xii Preface
The auditors included many at the beginnings of their careers, and I
would like to thank in particular R. Carles, E. Dumas, J. Bronski, J. Col-
liander, M. Keel, L. Miller, K. McLaughlin, R. McLaughlin, H. Zag, G.
Crippa, A. Figalli, and N. Visciglia for many interesting questions and com-
ments.
The book is aimed at the level of graduate students who have studied one
hard course in partial differential equations. Following the lead of the book
of Guillemin and Pollack (1974), there are exercises scattered throughout
the text. The reader is encouraged to read with paper and pencil in hand,
filling in and verifying as they go. There is a big difference between passive
reading and active acquisition. In a classroom setting, correcting students’
exercises offers the opportunity to teach the writing of mathematics.
To shorten the treatment and to avoid repetition with a solid partial
differential equations course, basic material such as the fundamental solution
of the wave equation in low dimensions is not presented. Naturally, I like
the treatment of that material in my book Partial Differential Equations
[Rauch, 1991].
The choice of subject matter is guided by several principles. By restrict-
ing to symmetric hyperbolic systems, the basic energy estimates come from
integration by parts. The majority of examples from applications fall under
this umbrella.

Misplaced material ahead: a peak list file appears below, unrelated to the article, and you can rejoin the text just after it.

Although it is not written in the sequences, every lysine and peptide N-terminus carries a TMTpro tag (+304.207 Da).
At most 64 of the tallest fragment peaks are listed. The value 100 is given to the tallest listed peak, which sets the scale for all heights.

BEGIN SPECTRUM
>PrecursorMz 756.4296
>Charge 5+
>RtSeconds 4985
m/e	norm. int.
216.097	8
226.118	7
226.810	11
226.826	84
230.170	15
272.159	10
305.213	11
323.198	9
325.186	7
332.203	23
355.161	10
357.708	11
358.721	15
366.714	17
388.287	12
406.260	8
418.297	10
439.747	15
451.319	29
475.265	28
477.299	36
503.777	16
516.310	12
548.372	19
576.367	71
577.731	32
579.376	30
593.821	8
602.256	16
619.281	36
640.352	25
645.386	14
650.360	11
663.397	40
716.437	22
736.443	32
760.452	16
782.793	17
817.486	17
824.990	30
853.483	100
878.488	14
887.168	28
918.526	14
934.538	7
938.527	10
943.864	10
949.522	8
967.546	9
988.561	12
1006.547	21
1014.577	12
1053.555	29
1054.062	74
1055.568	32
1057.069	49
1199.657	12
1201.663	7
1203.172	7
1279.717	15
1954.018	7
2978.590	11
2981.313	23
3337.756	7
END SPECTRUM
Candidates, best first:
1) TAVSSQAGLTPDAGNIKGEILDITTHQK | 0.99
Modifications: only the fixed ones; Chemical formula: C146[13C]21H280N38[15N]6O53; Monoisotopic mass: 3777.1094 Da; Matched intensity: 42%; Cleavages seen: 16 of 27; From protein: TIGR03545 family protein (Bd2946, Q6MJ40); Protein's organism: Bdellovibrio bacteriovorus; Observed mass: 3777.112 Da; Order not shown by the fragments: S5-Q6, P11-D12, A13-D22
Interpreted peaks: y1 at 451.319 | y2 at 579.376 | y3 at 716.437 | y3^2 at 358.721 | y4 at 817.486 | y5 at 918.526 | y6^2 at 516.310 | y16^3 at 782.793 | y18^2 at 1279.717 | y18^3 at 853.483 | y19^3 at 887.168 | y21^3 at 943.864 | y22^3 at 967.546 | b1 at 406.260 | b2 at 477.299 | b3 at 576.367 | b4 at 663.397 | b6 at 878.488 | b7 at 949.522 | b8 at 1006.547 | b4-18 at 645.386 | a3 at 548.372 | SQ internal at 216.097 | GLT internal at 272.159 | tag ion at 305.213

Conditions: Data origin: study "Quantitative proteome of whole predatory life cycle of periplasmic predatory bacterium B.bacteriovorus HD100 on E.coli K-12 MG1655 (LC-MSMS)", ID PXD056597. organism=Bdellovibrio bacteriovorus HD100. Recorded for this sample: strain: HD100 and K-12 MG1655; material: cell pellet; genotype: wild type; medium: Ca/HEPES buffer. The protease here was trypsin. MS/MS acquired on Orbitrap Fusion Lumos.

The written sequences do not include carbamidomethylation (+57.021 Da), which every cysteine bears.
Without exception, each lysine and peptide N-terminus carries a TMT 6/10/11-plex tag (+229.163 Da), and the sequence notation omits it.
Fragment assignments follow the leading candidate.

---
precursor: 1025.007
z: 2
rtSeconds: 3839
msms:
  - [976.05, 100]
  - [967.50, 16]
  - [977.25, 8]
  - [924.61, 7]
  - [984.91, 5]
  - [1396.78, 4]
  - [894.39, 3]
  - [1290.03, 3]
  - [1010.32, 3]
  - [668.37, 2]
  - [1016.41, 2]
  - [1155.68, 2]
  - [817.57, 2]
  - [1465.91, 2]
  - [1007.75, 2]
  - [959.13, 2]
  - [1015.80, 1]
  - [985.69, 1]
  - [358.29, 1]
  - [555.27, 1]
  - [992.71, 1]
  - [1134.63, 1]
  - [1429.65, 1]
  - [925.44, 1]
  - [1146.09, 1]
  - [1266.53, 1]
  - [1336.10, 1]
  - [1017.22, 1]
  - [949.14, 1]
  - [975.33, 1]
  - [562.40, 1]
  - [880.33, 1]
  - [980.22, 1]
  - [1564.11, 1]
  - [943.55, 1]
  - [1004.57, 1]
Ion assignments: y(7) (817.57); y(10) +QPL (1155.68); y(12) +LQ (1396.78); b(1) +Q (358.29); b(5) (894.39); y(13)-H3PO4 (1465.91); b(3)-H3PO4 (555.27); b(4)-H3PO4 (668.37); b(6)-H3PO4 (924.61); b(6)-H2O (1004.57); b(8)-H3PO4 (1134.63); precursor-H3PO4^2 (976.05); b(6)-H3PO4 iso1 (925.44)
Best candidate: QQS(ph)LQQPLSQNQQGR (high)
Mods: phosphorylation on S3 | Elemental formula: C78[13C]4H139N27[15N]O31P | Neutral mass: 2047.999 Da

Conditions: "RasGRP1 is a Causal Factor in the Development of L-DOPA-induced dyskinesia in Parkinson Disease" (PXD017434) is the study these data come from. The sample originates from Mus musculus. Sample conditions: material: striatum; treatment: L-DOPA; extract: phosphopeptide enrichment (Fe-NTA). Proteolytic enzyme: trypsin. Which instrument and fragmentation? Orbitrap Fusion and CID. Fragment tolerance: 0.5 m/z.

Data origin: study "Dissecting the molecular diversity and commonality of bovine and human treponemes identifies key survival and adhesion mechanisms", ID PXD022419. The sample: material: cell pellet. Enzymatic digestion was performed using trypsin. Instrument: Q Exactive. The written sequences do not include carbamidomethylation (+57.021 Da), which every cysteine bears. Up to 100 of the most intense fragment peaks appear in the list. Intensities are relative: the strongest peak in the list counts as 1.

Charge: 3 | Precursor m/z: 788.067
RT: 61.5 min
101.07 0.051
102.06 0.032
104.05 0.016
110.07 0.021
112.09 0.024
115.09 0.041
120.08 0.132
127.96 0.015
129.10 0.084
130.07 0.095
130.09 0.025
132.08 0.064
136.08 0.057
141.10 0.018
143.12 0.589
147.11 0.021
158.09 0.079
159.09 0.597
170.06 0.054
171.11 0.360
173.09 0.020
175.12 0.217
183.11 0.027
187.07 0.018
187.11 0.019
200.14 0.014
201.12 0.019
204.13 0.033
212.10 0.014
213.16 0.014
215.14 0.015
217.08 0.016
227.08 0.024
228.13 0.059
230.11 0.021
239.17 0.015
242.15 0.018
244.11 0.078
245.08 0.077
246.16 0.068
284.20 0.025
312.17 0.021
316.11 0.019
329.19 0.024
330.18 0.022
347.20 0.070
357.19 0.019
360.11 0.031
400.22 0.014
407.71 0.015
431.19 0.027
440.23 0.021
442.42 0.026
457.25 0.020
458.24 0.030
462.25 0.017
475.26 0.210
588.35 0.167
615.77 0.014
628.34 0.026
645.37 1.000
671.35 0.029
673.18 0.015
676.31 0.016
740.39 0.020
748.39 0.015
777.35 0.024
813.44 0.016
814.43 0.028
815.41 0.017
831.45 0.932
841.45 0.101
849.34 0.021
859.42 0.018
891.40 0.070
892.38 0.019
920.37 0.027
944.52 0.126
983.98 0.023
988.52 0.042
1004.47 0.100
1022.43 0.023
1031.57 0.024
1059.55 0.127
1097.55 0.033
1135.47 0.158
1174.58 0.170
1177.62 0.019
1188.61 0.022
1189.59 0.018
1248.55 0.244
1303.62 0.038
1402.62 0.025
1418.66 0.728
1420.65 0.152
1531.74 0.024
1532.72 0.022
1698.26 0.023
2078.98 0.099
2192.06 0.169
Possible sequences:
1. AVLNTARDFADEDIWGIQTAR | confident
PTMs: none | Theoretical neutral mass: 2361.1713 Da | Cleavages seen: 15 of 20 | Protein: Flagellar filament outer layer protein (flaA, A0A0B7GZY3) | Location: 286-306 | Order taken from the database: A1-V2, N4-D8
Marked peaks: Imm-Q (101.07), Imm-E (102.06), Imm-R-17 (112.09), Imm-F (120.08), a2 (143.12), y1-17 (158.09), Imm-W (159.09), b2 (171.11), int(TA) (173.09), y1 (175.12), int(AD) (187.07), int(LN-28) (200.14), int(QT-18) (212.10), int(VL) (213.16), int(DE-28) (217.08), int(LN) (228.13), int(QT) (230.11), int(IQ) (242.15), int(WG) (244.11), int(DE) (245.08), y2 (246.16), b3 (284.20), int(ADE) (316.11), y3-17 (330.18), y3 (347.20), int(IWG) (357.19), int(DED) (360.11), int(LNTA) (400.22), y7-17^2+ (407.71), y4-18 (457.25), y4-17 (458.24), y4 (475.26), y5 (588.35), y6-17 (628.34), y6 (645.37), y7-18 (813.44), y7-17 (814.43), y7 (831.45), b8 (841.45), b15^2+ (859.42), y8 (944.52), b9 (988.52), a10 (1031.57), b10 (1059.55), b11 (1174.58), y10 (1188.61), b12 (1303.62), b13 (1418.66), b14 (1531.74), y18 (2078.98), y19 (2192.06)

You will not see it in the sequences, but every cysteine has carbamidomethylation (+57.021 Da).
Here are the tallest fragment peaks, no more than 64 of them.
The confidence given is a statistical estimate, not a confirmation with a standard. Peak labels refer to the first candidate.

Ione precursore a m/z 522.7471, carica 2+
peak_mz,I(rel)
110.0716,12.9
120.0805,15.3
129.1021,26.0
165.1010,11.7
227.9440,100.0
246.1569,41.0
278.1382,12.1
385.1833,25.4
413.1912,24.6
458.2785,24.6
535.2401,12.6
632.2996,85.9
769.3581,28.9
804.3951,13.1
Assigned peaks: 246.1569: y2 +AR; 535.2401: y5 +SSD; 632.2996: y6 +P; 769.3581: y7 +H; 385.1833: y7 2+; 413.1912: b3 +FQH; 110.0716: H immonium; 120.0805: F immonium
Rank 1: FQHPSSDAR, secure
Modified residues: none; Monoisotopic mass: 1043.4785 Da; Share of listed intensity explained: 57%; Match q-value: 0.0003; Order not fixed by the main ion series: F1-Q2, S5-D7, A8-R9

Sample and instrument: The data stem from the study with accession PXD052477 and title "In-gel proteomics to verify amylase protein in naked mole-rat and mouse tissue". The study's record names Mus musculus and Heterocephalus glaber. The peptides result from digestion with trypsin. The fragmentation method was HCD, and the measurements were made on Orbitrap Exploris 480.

The treatment of constant coefficient problems does not follow the usual
path of describing classes of operators for which the Cauchy problem is
weakly well posed. Such results are described in Appendix 2.I along with the
Kreiss matrix theorem. Rather, the Fourier transform is used to analyse the
dispersive properties of constant coefficient symmetric hyperbolic equations
including Brenner’s theorem and Strichartz estimates.
Pseudodifferential operators are neither presented nor used. This is not
because they are in any sense vile, but to get to the core without too many
pauses to develop machinery. There are several good sources on pseudo-
differential operators and the reader is encouraged to consult them to get
alternate viewpoints on some of the material. In a sense, the expansions
of geometric optics are a natural replacement for that machinery. Lax’s
parametrix and ormander’s microlocal propagation of singularities theo-
rem require the analysis of oscillatory integrals as in the theory of Fourier
integral operators. The results require only the method of nonstationary
phase and are included.
The topic of caustics and caustic crossing is not treated. The sharp
linear results use more microlocal machinery and the nonlinear analogues
are topics of current research. The same is true for supercritical nonlinear
geometric optics which is not discussed. The subjects of dispersive and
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